Winning the hearts and minds: Dries Buytaert's DrupalCon keynote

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Drupal is built on the passion of users and developers. But what makes this premier open content management platform a case study for open innovation? Dries Buytaert, creator and project lead of Drupal and co-founder and chief technology officer of Acquia, focused his DrupalCon Denver keynote on the passion of the Drupal community. Drupal is an open source content management platform that powers millions of websites--including and

"Open source leads to collaboration, which allows the Drupal community to innovate at a rapid pace. This leads to disruption," said Dries. "It makes technology that is not only cheaper and better, but also more flexible, broadly tested, and faster deployment."

Dries spoke at length about the strengths, weaknesses, opportunities, and threats to Drupal. He called it self reflection—and it’s a critical time for this to happen if the community is going continue on the innovation curve. A video that included NBC Universal, New York Stock Exchange Euronext, Warner Music Group, and Maxim Magazine also highlighted this four-part self reflection.

Strengths and weaknesses

"Community, community, community!" Dries said. "People everywhere look at Drupal, and they see the biggest strength as being you guys." But other components include a solid vision of the future as well as ease of deployment of web content. Because Drupal is open source, the power of community allows faster innovation.

So what keeps Dries up at night? He narrowed it down to three things: Two weaknesses in the community--the authoring experience and the aging of the web development framework. But perhaps one of the bigger challenges facing Drupal is the small talent pool. The demand for Drupal experts is bigger than the supply.

Opportunities and threats

"We are now in the fifth major technology cycle of the past half century," said Dries, quoting Mary Meeker of Kleiner Perkins. What does this translate to? Mobile. As Dries put it, a lot of people are betting on mobile. The growth opportunity is as much as 25 times over the next 5 years.

The biggest threat to Drupal is the decline of innovation. If the community is unable to innovate, there is a real chance of getting passed by other systems. The way the Drupal community innovates is critical.

Embracing the mobile culture

Creating a great mobile experience include three audiences: developers, authors, and site visitors.

On the developer side, there is a need to update how Drupal is developed. An open source project named Symfony is now going to be integrated into Drupal 8 development. Symfony is an open source PHP web applications development framework—a set of resuable components that you can use for PHP projects like Drupal. Moving in this direction will allow people to use Drupal as a content management system and a framework.

For authors and site visitors, there are a number of ideas to improve their experience. Authors want more drag-and-drop functionality, better administrative tools, more in-line editing, and better media support. Site visitors are expecting a great mobile experience.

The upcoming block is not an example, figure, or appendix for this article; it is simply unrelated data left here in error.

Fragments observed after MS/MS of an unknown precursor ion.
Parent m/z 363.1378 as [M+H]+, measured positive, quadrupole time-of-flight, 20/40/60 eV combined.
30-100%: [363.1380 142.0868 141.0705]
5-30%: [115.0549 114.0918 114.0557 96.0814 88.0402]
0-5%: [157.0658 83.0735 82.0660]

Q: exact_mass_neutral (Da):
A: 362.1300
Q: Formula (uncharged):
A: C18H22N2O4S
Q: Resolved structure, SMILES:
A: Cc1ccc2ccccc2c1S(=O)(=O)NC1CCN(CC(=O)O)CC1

Open innovation

The take-away goes back to the open source DNA embedded in the Drupal community. It looks like this:

open source → collaboration → community → innovation

When communities collaborate the open source way, we see innovation. Drupal is seeing that innovation with each new release and with each new Drupal site. But the technology platform alone isn’t what's making a difference. It's what people are doing with Drupal that is changing the world.

Watch the keynote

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Jason Hibbets
Jason Hibbets is a Principal Program Manager at Red Hat with the Digital Communities team. He works with the Enable Architect, Enable Sysadmin, Enterprisers Project, and community publications.


The correct URL for the Symfony framework website is

Thanks Fabien, I've corrected the link in the post. I think I had multiple tabs open about Symfony and grabbed the wrong URL. Good catch!

What do you think about Drupal moving to Symfony?


The whole Symfony community is really excited about this move.

Both communities will benefit a lot as we have a lot to share (it's not just about the code) and both will become stronger as a result.

It also clearly demonstrates that Open-Source projects can collaborate and that even in PHP, where every developer has created a CMS or a framework at some point, we can avoid the NIH syndrom.


"we can avoid the NIH syndrome."

Hopefully. I see massive pushback from several of the thin layer of D7 developers - those who have lots of commits - and I would not at all be surprised to see the Drupal project fork. I've got lots of experience with other open-source frameworks (Gstreamer being a great example, but even Canonical, with the various Ubuntus/Kubuntus/Xubuntus and the many repacks thereof) and for some reason Drupal seems to have done a less effective job at managing the bag full of cats that is any open source project. Given that past is (unfortunately) often prologue, and given the very odd evolution from D5 -> D6 -> D7, in terms of feature sets. I am hopeful, but not hopeful. If you get my drift.

Some good <a href="!/Crell/status/182604725210988545">conversation</a> on Twitter about Symfony. Via Larry Garfield (<a href="!/Crell">@Crell</a>):
<li><a href="">Research on two HTTP libraries</a></li>
<li><a href="">Rethinking WSCCI</a></li>
<li><a href="">Refocusing WSCCI</a></li>

I agree that Drupal lacks innovation. I work for them.


<a href="">Kenn_VM</a>

Why do you think Drupal lacks innovation? It's a platform. Isn't innovation in the eye of the implementer?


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